What is home air sealing?

Home air sealing consists of sealing all cracks and penetrations in your home envelope, usually with elastomeric water-based sealants in order to bring your house to a desirable air changes per hour. Uncontrolled air infiltration through cracks and openings can affect heating and cooling costs, building durability and interior air quality.

What are air changes per hour?

Air changes per hour (ACH/hr) represents how many times the air in your house is replaced per hour. There are standards set by the American Society of Heating, Refrigeration and Air Conditioning Engineers (ASHRE), that established the minimum ventilation rates. We measure ACH/hr before and after we seal the air in a home in order to measure the improvement.

What is insulation?

In our context the term Insulation means “thermal building insulation” and we refer to the materials, methods and physics involved in the process used to reduce heat transfer in buildings.

Insulation benefits

According with the US Department of Energy (DOE) heating and cooling account for 50 to 70% of the energy used in the average American home. Inappropriate insulation and air infiltration are leading causes of energy waste in most homes. The benefits of insulation are:

  • Reduces your home heating and cooling costs
  • Makes your house more comfortable by helping to maintain a uniform temperature throughout the house
  • Helps to reduce sound transmission through walls and ceilings and floors
  • Reduces Greenhouse gas emissions
  • Save our nation’s energy resources

Which factors determine your home energy savings?

Several factors determine the energy savings:

  • Size, shape, orientation and construction materials of your home.
  • Local climate
  • Type and efficiency of your heating and cooling system.
  • Fuel you use.
  • The living habits of the residents of the house.

In order to optimize energy savings you can modify some of those factors, we recommend these two steps:

  1. Home energy assessment.
  2. Apply the cost effective energy improvements.

How Insulation works?

The motion of atoms and molecules is a form of energy called heat. Heat flows naturally from a higher temperature space to a cooler temperature space through an element of the building envelope (floor, wall, roof/ceiling, door and window), this transfer cannot be stopped but its rate can be restrained. This is the job of building insulation: restrain the heat flow the through buildings envelope. In order to minimize unwanted heat transfer in a home we need to understand the physics of heat transfer. There are three basic mechanism of heat transfer:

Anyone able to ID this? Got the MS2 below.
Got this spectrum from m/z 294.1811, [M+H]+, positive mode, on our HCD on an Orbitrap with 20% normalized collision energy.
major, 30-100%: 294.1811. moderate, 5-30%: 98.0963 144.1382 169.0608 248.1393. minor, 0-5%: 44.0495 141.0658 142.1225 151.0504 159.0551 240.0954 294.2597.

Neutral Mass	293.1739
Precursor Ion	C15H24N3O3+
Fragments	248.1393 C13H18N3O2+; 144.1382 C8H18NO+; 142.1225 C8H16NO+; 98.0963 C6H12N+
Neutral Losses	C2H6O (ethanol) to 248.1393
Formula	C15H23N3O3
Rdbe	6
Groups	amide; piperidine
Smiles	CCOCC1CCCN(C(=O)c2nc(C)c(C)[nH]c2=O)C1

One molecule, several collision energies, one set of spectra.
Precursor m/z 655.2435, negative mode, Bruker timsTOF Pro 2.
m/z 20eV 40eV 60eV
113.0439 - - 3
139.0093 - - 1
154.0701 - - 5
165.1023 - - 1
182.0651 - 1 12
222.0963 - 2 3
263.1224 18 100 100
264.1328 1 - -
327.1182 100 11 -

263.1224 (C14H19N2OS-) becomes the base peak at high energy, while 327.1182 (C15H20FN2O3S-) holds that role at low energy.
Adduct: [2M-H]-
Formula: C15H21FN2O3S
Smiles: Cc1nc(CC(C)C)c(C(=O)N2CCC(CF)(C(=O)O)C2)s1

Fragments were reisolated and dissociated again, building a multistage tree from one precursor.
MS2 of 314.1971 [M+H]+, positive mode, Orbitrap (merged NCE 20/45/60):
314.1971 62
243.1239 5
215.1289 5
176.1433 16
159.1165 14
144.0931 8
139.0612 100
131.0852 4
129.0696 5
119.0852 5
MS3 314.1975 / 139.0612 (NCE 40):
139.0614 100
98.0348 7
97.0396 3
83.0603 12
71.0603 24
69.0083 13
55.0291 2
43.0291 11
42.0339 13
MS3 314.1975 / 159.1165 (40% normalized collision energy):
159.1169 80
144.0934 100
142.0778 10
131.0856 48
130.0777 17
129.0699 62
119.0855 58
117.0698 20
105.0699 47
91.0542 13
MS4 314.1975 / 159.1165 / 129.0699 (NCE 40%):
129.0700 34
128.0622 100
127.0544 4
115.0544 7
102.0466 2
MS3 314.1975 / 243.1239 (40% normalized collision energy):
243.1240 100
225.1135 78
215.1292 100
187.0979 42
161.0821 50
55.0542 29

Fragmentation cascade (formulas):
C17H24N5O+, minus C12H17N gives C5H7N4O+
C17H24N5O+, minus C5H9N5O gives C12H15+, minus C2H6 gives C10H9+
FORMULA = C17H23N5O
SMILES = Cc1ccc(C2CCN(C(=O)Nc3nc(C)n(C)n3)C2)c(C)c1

• Conduction
  • Convection
  • Radiation

Conduction

Is the transfer of thermal energy (molecular movement) within an object toward different object in contact. For example the thermal energy of the hot mass of air enclosed in your attic in summer days will be “conducted” through the ceiling material into the living space, that may cause your A/C unit to work overloaded, that extra work will be reflected increasing your electric bill. A good ceiling insulation is the appropriate prescription to mitigate this situation.

Convection

Is the transfer of thermal energy due to the movement of molecules within fluids (liquids and gases). Natural convection occurs for example within a stud cavity wall when the flow of more dense cool air moves downwards while the less dense hot air moves upwards, this convection loop inside the stud wall can create condensation with consequences such as structural deterioration and mold. A well installed insulation can stop these pernicious convection loops.

Radiation

Is the transfer of energy by means of electromagnetic waves. All objects radiate energy accordingly with their temperature. The energy that our planet receives from the sun comes in form of radiation, the light, the U-V rays, the infrared rays and others are electromagnetic waves that travel in a straight line through the empty space that collide and energize the earth. We can feel Infrared radiation as a heat; heat can pass through air and glass and is absorbed when hits an object. A good example of heat transfer by radiation and how a good insulation works is a Florida home in summer. The sun’s electromagnetic waves will strike the home’s roof raising the temperature more than 160°; the roof will radiate energy into the attic space where the temperature could rise up to 130° while the temperature in the living space of a house could be 77°. The difference of temperature will trigger the heat transfer from the attic to the living space through the ceiling by conduction, that heat flow could be mitigated by any thermal insulation like fiber glass. Installing radiant barrier stapled to the bottom of the roof rafters in the attic space can block up to 97% of the infrared waves radiated by roof, this plunge in energy input in the attic space will cause that the average attic temperature will decrease by almost 30°, reducing the temperature difference and heat flow between attic and living spaces will reduce the A/C load and by consequence your electric bill.